Caring for Azaleas: Your "How to Grow Azaleas" Guide
This entry was posted on January 2, 2015.
Azalea Plant Requirements
When choosing a spot for your azalea it is critical that you take into consideration the specific needs of your azalea variety. Different varieties have different needs and many factors can affect the way your azaleas grow and flower. Don’t let this intimidate you,because azaleas are very hardy and adaptable plants.
Azalea Sunlight Requirements
Most azaleas prefer partial sun and partial shade. It is best to plant them in an area that receives morning sun and afternoon shade or an area that receives filtered sunlight throughout the day. Although this is their preference, they are still very adaptable plants and will grow in a variety of sunlight conditions. Many azalea varieties can handle more sunlight if they are properly watered. Azaleas that are grown in full sun will have shorter stems and more blooms; however these blooms will not last long. Azaleas grown in full shade will have longer stems and fewer blooms, but the blooms will last longer.
Azalea Soil Requirements
All azaleas require the same soil. These shrubs thrive in acidic well-drained soil. If you are unsure about the PH level of your soil, you can submit a soil sample through your County Extension Service to have the PH levels and soil nutrients evaluated for little to no cost. To test the drainage of your soil, dig a hole and fill it with water. If the water drains out in a couple of hours, you have good soil drainage. If the water is still sitting in the hole after 24 hours, you have poor soil drainage. To help with poor drainage, you can either build a raised bed or mix additional components into the soil to allow for better drainage. Azalea roots need access to both oxygen and moisture. In wet soil, the roots will grow close to the surface to get oxygen. In dry soil, roots will penetrate deeper into the soil in search of water.
Azaleas need about 1 inch of rainfall a week. If this need is not met, supplemental watering maybe required. Watch your plant for any dryness or drooping leaves. This sign lets us know to water your azalea. Watering it slow and deeply will restore the plant in a few hours.
Unpack all of your plants right away! Look for the perfect location. Make sure you are planting in the correct light conditions.
Dig a hole twice the width of the root ball. Position your plant in the hole. Make sure the top of the root ball is slightly higher than the original grade of the bed. Also check to make sure it is straight from all sides.
Mix up the potting soil and existing soil removed from the hole. Start by back-filling soil around the root ball. Carefully pack in the soil to remove any air pockets. Water plant thoroughly again until the soil will not hold any more water. This will ensure that your new plant will be a success.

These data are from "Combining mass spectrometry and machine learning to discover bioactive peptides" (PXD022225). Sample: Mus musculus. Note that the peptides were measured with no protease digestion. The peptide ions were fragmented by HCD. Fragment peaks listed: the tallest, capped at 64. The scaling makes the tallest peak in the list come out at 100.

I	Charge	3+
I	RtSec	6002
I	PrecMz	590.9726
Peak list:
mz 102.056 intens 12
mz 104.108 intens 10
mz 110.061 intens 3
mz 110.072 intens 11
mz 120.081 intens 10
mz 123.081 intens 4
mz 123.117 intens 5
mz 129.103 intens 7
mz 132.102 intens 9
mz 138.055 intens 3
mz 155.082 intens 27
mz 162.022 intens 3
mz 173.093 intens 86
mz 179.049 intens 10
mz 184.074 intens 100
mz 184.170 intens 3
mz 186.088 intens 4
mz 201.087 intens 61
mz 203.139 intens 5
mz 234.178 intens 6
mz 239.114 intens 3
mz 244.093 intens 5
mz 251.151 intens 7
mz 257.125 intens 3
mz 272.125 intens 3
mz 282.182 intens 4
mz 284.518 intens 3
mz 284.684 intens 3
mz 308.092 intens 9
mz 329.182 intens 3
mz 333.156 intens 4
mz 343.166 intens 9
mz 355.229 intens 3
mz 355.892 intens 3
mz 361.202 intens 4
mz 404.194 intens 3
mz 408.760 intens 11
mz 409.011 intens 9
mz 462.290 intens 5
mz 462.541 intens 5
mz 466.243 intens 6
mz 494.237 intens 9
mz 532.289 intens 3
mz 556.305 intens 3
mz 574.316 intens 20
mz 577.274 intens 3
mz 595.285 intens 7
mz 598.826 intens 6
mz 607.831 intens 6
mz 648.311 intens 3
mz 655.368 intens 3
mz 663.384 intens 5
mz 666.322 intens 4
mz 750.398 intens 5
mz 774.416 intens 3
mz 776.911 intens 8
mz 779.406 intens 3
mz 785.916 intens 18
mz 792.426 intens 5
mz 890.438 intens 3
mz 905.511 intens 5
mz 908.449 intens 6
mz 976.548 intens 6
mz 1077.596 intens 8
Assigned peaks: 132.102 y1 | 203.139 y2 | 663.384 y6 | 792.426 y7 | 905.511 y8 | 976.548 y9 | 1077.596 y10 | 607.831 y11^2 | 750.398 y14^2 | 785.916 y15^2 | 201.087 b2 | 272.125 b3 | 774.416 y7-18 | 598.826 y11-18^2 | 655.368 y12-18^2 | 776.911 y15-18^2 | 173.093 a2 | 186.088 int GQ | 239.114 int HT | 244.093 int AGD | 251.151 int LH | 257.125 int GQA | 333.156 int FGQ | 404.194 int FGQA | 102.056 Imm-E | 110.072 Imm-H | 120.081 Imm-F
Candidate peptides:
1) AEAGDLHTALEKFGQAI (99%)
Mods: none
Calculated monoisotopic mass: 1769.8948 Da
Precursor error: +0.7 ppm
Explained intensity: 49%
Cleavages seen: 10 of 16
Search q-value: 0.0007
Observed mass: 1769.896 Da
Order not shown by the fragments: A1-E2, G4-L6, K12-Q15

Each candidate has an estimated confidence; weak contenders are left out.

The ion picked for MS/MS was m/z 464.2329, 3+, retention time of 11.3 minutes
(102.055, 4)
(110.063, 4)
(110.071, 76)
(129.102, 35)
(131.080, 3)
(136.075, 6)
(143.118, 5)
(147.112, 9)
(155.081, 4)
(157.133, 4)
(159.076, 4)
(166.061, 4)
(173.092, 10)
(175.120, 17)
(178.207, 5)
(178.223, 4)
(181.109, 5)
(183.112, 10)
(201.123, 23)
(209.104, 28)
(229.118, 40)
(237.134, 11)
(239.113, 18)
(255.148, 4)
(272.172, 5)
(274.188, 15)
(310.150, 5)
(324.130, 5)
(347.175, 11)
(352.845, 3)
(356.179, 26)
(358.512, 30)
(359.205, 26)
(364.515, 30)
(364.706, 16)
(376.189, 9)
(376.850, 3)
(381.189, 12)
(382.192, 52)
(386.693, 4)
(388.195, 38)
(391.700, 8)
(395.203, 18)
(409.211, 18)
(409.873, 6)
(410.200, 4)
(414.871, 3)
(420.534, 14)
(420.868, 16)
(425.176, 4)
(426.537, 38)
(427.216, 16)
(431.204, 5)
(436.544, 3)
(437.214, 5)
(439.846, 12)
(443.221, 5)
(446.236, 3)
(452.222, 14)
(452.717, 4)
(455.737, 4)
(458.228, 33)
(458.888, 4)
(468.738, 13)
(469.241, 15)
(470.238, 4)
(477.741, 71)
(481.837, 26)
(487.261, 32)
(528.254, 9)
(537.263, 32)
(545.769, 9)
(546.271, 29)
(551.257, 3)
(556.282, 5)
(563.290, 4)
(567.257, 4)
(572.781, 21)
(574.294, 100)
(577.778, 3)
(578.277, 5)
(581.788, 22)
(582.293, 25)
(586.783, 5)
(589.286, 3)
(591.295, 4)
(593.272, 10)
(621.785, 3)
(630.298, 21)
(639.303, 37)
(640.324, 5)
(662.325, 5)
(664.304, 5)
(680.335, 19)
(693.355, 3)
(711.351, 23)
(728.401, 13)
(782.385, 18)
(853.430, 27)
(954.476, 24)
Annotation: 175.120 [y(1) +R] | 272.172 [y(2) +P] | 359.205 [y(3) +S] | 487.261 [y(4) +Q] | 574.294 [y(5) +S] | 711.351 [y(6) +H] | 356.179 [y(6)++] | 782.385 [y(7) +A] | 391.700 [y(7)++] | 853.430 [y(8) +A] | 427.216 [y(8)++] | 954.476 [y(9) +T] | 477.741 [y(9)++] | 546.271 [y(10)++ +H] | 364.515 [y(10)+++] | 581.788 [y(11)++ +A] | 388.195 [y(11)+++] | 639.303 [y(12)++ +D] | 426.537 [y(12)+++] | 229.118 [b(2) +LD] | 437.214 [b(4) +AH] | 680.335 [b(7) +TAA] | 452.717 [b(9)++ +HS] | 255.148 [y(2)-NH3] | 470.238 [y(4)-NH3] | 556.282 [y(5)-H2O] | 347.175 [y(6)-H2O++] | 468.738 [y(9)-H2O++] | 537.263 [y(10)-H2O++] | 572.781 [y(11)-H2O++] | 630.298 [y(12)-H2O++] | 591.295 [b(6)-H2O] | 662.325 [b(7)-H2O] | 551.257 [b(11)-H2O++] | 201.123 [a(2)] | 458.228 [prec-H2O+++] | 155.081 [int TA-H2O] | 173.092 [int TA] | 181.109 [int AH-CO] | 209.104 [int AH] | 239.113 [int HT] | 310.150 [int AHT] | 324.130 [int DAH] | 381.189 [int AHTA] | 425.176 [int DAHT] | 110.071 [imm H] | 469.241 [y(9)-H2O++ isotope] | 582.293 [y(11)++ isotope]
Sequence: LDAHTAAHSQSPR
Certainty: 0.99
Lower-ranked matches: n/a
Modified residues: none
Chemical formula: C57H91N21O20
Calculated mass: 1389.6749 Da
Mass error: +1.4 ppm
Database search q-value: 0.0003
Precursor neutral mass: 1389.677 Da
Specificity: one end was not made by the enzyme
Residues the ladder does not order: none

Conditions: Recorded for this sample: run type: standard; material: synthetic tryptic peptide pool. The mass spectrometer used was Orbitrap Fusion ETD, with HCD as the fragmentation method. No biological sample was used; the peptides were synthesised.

Finish up by mulching around your new plant. Apply 2” of mulch around the plant and plant bed. Mulch will help keep the soil moist and keep weeds out.
Keep watered with a hose every 2-3 days for 2 weeks. This is critical to plant survival. The third week, begin to water as needed depending on the weather. Always check by placing your finger under the mulch to see if the soil is moist.
Fertilizer provides a huge benefit to azaleas. It increases bloom size, provides intense bloom color, plants will double size, and your azaleas will remain healthy. There are so many fertilizers on the market today, but at The Planting Tree we have a special blend with minor nutrients to keep your azaleas constantly growing. For azaleas it is best to apply fertilizer right after they bloom. Apply 2 teaspoons per gallon size plant.
Azaleas have natural shallow root systems, which makes them susceptible to extreme changes in temperature. Mulch can help insulate the soil, lock in moisture, and protect the root systems from extreme temperature changes. Azaleas prefer acidic soil, so it is best to use pine straw as a mulch. However you can use any type of mulch you desire.
Azaleas should be pruned immediately after they bloom. This should be around June or July. Azaleas are pruned during this time period because during the late summer and fall, they start to produce new buds. Trimming these shrubs any later that June or July will bring the risk of trimming off the next years flowers.Start by trimming off any dead or damaged limbs. This ensures that the plant remains healthy and will not be susceptible to disease and insects. Once this is all pruned out-of-the-way, you can start trimming out the long and dangling limbs that are produced through the top of the bush.If your azalea starts to get too big for their surroundings, you can drastically cut them back to be about 1 ft. tall plants. Once they are cut back, give them a slow release fertilizer and lots of water. The following spring, your shrubs will be covered in new growth. Trim out weak sprouts and leave about 2-3 shoots per stump.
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